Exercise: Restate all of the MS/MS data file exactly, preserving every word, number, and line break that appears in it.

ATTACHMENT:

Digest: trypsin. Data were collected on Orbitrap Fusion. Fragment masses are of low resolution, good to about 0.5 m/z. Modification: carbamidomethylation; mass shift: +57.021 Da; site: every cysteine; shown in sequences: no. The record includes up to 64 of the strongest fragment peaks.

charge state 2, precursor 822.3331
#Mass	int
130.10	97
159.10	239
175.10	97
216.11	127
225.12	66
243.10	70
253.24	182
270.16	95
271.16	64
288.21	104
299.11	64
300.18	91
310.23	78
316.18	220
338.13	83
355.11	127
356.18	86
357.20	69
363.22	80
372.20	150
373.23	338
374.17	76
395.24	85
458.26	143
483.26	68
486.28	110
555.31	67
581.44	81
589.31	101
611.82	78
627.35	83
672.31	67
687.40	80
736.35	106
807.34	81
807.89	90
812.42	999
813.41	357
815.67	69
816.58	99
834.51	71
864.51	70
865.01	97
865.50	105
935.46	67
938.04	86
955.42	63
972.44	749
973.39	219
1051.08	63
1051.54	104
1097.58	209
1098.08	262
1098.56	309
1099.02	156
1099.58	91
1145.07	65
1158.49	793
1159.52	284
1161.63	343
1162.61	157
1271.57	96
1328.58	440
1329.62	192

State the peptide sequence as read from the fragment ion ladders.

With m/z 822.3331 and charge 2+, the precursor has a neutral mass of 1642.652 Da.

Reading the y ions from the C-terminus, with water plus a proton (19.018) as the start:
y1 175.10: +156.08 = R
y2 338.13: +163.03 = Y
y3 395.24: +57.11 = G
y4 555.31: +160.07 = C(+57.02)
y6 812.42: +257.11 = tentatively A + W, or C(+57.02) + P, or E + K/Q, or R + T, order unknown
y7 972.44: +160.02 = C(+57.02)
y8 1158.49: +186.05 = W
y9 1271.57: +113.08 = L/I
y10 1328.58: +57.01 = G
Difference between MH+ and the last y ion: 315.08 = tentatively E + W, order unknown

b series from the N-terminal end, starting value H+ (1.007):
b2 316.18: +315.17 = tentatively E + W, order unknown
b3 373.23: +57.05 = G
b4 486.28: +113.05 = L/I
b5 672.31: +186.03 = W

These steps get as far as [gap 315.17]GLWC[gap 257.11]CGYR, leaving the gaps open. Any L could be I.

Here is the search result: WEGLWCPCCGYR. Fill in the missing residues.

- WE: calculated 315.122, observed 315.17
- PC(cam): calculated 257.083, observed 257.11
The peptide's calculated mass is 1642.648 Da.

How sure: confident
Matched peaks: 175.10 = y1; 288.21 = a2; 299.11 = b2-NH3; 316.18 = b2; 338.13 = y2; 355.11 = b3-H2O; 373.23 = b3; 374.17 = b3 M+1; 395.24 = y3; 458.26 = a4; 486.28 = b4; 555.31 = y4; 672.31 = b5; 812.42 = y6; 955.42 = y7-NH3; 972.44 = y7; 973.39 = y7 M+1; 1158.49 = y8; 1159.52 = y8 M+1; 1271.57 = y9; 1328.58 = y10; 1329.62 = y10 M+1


Digest: trypsin. Data were collected on Orbitrap Fusion. Fragment masses are of low resolution, good to about 0.5 m/z. Modification: carbamidomethylation; mass shift: +57.021 Da; site: every cysteine; shown in sequences: no. The record includes up to 64 of the strongest fragment peaks.

charge state 2, precursor 822.3331
#Mass	int
130.10	97
159.10	239
175.10	97
216.11	127
225.12	66
243.10	70
253.24	182
270.16	95
271.16	64
288.21	104
299.11	64
300.18	91
310.23	78
316.18	220
338.13	83
355.11	127
356.18	86
357.20	69
363.22	80
372.20	150
373.23	338
374.17	76
395.24	85
458.26	143
483.26	68
486.28	110
555.31	67
581.44	81
589.31	101
611.82	78
627.35	83
672.31	67
687.40	80
736.35	106
807.34	81
807.89	90
812.42	999
813.41	357
815.67	69
816.58	99
834.51	71
864.51	70
865.01	97
865.50	105
935.46	67
938.04	86
955.42	63
972.44	749
973.39	219
1051.08	63
1051.54	104
1097.58	209
1098.08	262
1098.56	309
1099.02	156
1099.58	91
1145.07	65
1158.49	793
1159.52	284
1161.63	343
1162.61	157
1271.57	96
1328.58	440
1329.62	192

State the peptide sequence as read from the fragment ion ladders.

With m/z 822.3331 and charge 2+, the precursor has a neutral mass of 1642.652 Da.

Reading the y ions from the C-terminus, with water plus a proton (19.018) as the start:
y1 175.10: +156.08 = R
y2 338.13: +163.03 = Y
y3 395.24: +57.11 = G
y4 555.31: +160.07 = C(+57.02)
y6 812.42: +257.11 = tentatively A + W, or C(+57.02) + P, or E + K/Q, or R + T, order unknown
y7 972.44: +160.02 = C(+57.02)
y8 1158.49: +186.05 = W
y9 1271.57: +113.08 = L/I
y10 1328.58: +57.01 = G
Difference between MH+ and the last y ion: 315.08 = tentatively E + W, order unknown

b series from the N-terminal end, starting value H+ (1.007):
b2 316.18: +315.17 = tentatively E + W, order unknown
b3 373.23: +57.05 = G
b4 486.28: +113.05 = L/I
b5 672.31: +186.03 = W

These steps get as far as [gap 315.17]GLWC[gap 257.11]CGYR, leaving the gaps open. Any L could be I.

Here is the search result: WEGLWCPCCGYR. Fill in the missing residues.

- WE: calculated 315.122, observed 315.17
- PC(cam): calculated 257.083, observed 257.11
The peptide's calculated mass is 1642.648 Da.

How sure: confident
Matched peaks: 175.10 = y1; 288.21 = a2; 299.11 = b2-NH3; 316.18 = b2; 338.13 = y2; 355.11 = b3-H2O; 373.23 = b3; 374.17 = b3 M+1; 395.24 = y3; 458.26 = a4; 486.28 = b4; 555.31 = y4; 672.31 = b5; 812.42 = y6; 955.42 = y7-NH3; 972.44 = y7; 973.39 = y7 M+1; 1158.49 = y8; 1159.52 = y8 M+1; 1271.57 = y9; 1328.58 = y10; 1329.62 = y10 M+1